Siamand Rahman21 March 1988 Tehran, Iran
- LATEST TRIUMPHS:
- Mexico City 2017 World Championships - Gold: men's over 107kg
- Rio 2016 Paralympic Games - Gold: men's over 107kg
- 2014 World Championships – Gold: men's over 107kg
The question is: how far can Siamand Rahman go?
The world’s strongest Paralympian became the first powerlifter to break the 300kg barrier at the Rio 2016 Paralympic Games. One year later, he secured his second world title in Mexico City. His main opponent is the bar and his human rivals know they have to settle for fighting for silver.
Rahman became the strongest man in Paralympic history after breaking the world record at the London 2012 Paralympic Games.
And he has continued to prove his status every year since, breaking the world record multiple times to edge towards the most anticipated lift in Para powerlifting - his long awaited 300kg lift.
Rahman’s natural physique and body dimensions have always been suited to powerlifting, and he initially took up the sport after his family and coaches encouraged him to try it out.
The Iranian began his career supported by his family and coach Ali Asghar in 2008.
He appeared on the world stage for the first time at the 2010 IPC Powerlifting World Championships in Kuala Lumpur, Malaysia, where he competed in men’s over 100kg and won silver losing to teammate Karem Rajabi Golojeh.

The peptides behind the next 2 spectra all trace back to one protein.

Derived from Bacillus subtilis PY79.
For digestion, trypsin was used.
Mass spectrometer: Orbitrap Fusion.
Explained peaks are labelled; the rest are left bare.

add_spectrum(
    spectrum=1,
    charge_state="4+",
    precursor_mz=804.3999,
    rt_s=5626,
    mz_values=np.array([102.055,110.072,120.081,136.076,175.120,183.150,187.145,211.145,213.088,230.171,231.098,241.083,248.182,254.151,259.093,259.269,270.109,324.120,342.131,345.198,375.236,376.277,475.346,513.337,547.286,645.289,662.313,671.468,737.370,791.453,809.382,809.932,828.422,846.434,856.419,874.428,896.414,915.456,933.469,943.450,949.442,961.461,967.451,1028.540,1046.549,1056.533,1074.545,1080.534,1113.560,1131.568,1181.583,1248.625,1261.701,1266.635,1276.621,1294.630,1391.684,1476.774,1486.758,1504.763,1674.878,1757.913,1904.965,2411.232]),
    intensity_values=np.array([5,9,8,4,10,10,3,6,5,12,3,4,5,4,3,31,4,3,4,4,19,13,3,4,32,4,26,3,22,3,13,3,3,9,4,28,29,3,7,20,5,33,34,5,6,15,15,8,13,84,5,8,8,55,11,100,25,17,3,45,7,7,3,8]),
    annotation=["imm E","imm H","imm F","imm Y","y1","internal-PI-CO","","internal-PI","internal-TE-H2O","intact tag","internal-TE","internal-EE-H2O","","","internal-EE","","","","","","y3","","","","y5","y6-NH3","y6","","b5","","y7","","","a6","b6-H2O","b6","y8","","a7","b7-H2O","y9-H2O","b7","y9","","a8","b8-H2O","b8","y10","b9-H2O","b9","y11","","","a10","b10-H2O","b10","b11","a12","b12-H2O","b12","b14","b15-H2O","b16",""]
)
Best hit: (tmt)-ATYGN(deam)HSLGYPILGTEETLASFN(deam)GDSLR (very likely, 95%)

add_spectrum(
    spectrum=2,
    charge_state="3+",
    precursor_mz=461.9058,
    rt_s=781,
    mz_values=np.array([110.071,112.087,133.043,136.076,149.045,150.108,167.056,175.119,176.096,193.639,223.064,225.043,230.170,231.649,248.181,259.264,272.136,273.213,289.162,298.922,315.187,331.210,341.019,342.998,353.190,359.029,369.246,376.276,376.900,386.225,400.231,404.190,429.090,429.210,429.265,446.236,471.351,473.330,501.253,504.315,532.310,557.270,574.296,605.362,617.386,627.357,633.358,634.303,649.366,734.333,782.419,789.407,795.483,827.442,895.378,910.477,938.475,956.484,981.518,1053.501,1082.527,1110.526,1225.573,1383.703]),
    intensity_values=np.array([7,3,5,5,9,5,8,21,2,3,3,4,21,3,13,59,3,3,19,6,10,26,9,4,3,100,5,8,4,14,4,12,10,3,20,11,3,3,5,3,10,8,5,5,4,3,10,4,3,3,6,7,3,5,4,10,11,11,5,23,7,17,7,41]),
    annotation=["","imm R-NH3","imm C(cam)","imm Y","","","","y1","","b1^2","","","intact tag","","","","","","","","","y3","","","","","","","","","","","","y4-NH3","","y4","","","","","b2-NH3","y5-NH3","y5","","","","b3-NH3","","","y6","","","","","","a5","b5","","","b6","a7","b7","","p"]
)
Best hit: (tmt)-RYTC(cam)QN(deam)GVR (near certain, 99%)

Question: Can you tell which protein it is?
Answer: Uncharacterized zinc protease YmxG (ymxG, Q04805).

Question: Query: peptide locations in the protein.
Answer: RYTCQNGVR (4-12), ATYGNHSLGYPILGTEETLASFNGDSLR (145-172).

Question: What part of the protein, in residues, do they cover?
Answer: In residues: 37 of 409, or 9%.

He set a new world record on his fourth lift, but unfortunately did not count toward his medal performance.
At the Guangzhou 2010 Asian Para Games, he set another world record in the over 100kg category, lifting 287.5kg, which was more than enough to get him the gold.
In April 2012, he broke his own record once more, lifting 291kg at a competition in the United Arab Emirates.
During London 2012, he broke the Paralympic record with a lift of 280kg, a mark that previously belonged to Golojeh.
Leading into Rio 2016, Rahman kept people guessing on whether he would attempt 300kg on the world's biggest stage. He gave some indication of his potential however, breaking the world record nine times in three years from 2014-2016.
The anticipation when he did take to the bench in Rio was palpable. The venue was heavy with expectation.
He started out with a relatively easy 270kg to get himself going. Then on his second lift he went for the 300kg. As the green lights appeared from the judges, a smile spread across Rahman's face and he was congratulated by his coaching team amongst loud cheers.
He came out again and cleared 305kg on his third lift, feeding the fever of the crowds. But he was not finished.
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